Anthrax Suspect a 'sociopathic, homicidal killer'

No, that's not the opinion of a government psychiatrist. And I am taking any statements from anyone connected to the government (army, FBI) with a grain of salt.

But the case of Bruce Ivins is taking a decidedly bizarre turn as evidence is coming out not of conspiracy involving the government but of something even more frightening; that Ivins was a sick man with access to lethal poisons.

A therapist who appeared to be a clinching witness in the grand jury case against Ivins has given testimony that indicates Bruce Ivins had no business anywhere near
a weapons lab:

Social worker Jean C. Duley also said Ivins left her a telephone message in mid-July, after she had alerted police to his threats, telling her that that her actions had made it possible for the FBI "to now be able to prosecute him for the murders."

Duley testified at a Frederick County District Court hearing July 24 in a successful bid for a protective order from Ivins. The New York Times obtained a recording of the hearing and posted on its Web site Saturday.

Duley testified that Ivins had tried to poison people even before the 2001 attacks.

"As far back as the year 2000, the respondent has actually attempted to murder several other people, either through poisoning ... He is a revenge killer. When he feels that he's been slighted or has had - especially toward women - he plots and actually tries to carry out revenge killings," Duley said.

She added that Ivins "has been forensically diagnosed by several top psychiatrists as a sociopathic, homicidal killer. I have that in evidence. And through my working with him, I also believe that to be very true."

Duley told the judge she was "scared to death" of Ivins.

Does this prove Ivins is guilty? No, but it certainly makes a strong case that Ivins was capable of committing the crime. Is it a coincidence that a homicidal scientist worked in the same lab where anthrax was used in homicides? I think not.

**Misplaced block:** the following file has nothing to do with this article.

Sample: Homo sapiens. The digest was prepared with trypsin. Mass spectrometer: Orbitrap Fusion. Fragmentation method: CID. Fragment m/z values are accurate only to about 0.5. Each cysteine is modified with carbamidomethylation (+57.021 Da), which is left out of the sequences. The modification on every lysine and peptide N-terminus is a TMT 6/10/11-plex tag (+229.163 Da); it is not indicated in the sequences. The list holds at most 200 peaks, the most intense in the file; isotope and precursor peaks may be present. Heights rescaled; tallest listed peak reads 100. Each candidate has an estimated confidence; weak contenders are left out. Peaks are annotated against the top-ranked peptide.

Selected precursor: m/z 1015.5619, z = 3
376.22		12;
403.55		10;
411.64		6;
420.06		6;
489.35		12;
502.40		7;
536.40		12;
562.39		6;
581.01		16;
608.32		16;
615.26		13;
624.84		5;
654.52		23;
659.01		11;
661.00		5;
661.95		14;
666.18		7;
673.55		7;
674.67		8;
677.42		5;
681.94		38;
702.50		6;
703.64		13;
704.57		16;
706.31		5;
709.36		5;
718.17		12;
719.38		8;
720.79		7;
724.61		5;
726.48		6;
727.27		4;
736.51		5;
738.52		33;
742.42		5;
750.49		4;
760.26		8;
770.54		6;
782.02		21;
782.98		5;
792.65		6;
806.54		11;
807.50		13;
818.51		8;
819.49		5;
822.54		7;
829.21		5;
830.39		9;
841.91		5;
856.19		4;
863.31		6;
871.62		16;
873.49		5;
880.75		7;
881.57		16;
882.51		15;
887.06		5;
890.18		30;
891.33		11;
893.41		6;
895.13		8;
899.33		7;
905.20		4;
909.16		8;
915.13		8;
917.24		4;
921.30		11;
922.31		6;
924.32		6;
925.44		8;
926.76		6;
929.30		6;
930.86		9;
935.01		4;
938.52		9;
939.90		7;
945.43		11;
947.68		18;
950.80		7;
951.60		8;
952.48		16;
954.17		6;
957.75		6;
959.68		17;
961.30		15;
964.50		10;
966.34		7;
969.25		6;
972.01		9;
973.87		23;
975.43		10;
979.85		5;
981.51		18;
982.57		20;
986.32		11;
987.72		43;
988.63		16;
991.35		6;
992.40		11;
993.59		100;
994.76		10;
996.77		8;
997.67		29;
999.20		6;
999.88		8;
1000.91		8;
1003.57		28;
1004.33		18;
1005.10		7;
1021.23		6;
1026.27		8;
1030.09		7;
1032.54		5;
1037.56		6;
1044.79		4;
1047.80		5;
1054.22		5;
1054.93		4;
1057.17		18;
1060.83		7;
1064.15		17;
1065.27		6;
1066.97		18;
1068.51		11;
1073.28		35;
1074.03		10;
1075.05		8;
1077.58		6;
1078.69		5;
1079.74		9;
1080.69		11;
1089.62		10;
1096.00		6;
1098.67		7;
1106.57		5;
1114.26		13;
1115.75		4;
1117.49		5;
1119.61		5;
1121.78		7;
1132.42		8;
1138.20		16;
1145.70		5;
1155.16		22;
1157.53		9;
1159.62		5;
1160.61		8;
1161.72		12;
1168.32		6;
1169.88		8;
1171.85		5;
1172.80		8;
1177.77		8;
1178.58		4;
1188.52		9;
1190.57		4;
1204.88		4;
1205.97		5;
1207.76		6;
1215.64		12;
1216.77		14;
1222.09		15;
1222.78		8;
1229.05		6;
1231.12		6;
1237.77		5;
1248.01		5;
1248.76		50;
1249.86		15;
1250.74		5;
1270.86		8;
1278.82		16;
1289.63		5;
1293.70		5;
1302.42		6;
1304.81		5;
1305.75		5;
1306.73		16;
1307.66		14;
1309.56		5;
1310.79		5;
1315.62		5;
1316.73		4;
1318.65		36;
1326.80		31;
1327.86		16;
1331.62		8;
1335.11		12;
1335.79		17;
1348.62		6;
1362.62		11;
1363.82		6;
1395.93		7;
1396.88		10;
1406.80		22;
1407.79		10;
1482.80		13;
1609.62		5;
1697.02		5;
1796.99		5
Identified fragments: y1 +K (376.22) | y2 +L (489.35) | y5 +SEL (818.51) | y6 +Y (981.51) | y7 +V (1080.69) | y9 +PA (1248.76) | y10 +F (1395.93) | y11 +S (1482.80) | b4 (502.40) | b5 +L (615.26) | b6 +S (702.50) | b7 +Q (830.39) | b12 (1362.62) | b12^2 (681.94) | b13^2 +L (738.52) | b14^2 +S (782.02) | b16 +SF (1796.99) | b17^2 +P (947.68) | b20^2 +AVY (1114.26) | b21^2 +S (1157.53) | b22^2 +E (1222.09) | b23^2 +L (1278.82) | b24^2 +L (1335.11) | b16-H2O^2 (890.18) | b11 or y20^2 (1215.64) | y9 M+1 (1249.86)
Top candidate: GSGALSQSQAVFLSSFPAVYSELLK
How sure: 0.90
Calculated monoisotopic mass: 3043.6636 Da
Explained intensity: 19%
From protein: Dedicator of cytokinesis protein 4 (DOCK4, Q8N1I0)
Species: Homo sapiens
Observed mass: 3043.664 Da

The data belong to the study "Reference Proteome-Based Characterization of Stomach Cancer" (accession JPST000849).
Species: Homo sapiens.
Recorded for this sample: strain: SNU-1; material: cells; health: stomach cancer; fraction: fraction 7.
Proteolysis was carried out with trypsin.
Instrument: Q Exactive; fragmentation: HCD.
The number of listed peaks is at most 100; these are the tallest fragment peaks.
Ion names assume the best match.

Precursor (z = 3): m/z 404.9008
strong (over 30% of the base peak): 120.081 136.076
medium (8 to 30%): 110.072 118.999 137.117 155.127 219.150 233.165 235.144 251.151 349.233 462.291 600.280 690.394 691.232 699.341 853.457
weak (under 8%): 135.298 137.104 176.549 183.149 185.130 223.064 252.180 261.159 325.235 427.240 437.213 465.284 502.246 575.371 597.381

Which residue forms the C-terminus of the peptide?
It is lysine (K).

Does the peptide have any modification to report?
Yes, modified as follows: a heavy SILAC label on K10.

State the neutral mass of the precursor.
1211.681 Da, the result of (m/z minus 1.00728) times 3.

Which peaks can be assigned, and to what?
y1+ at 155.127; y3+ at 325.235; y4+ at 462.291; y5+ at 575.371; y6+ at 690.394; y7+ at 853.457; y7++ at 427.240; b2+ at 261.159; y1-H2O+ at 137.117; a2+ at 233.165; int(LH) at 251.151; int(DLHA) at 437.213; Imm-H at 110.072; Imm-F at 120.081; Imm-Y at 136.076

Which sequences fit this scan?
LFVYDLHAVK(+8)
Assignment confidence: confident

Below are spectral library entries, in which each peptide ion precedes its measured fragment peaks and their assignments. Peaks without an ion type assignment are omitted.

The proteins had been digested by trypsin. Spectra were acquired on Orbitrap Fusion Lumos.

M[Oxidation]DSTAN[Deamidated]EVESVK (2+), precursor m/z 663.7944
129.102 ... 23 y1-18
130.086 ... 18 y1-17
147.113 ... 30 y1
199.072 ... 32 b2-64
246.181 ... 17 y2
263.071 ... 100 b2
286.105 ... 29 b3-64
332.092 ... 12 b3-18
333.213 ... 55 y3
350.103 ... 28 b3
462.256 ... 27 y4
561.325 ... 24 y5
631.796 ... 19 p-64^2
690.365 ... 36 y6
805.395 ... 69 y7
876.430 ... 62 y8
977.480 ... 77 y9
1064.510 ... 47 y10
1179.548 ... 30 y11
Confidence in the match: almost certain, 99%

Ivins sickness raises extremely troubling questions about just how well the army is vetting people working at our labs. Ivins was actually committed after making his threats to Duley and she sought an order of protection after he was relesaed. He claimed he was going to go out "in a blaze of glory" by killing his co-workers.

As I mentioned, this doesn't prove the absence of conspiracy. But it is one more indication that conspiracy involving this mentally unstable person would have been unlikely.
No, that's not the opinion of a government psychiatrist. And I am taking any statements from anyone connected to the government (army, FBI) with a grain of salt.

But the case of Bruce Ivins is taking a decidedly bizarre turn as evidence is coming out not of conspiracy involving the government but of something even more frightening; that Ivins was a sick man with access to lethal poisons.

A therapist who appeared to be a clinching witness in the grand jury case against Ivins has given testimony that indicates Bruce Ivins had no business anywhere near
a weapons lab:

Social worker Jean C. Duley also said Ivins left her a telephone message in mid-July, after she had alerted police to his threats, telling her that that her actions had made it possible for the FBI "to now be able to prosecute him for the murders."

Duley testified at a Frederick County District Court hearing July 24 in a successful bid for a protective order from Ivins. The New York Times obtained a recording of the hearing and posted on its Web site Saturday.

Duley testified that Ivins had tried to poison people even before the 2001 attacks.

"As far back as the year 2000, the respondent has actually attempted to murder several other people, either through poisoning ... He is a revenge killer. When he feels that he's been slighted or has had - especially toward women - he plots and actually tries to carry out revenge killings," Duley said.

She added that Ivins "has been forensically diagnosed by several top psychiatrists as a sociopathic, homicidal killer. I have that in evidence. And through my working with him, I also believe that to be very true."

Duley told the judge she was "scared to death" of Ivins.

Does this prove Ivins is guilty? No, but it certainly makes a strong case that Ivins was capable of committing the crime. Is it a coincidence that a homicidal scientist worked in the same lab where anthrax was used in homicides? I think not.

Ivins sickness raises extremely troubling questions about just how well the army is vetting people working at our labs. Ivins was actually committed after making his threats to Duley and she sought an order of protection after he was relesaed. He claimed he was going to go out "in a blaze of glory" by killing his co-workers.

As I mentioned, this doesn't prove the absence of conspiracy. But it is one more indication that conspiracy involving this mentally unstable person would have been unlikely.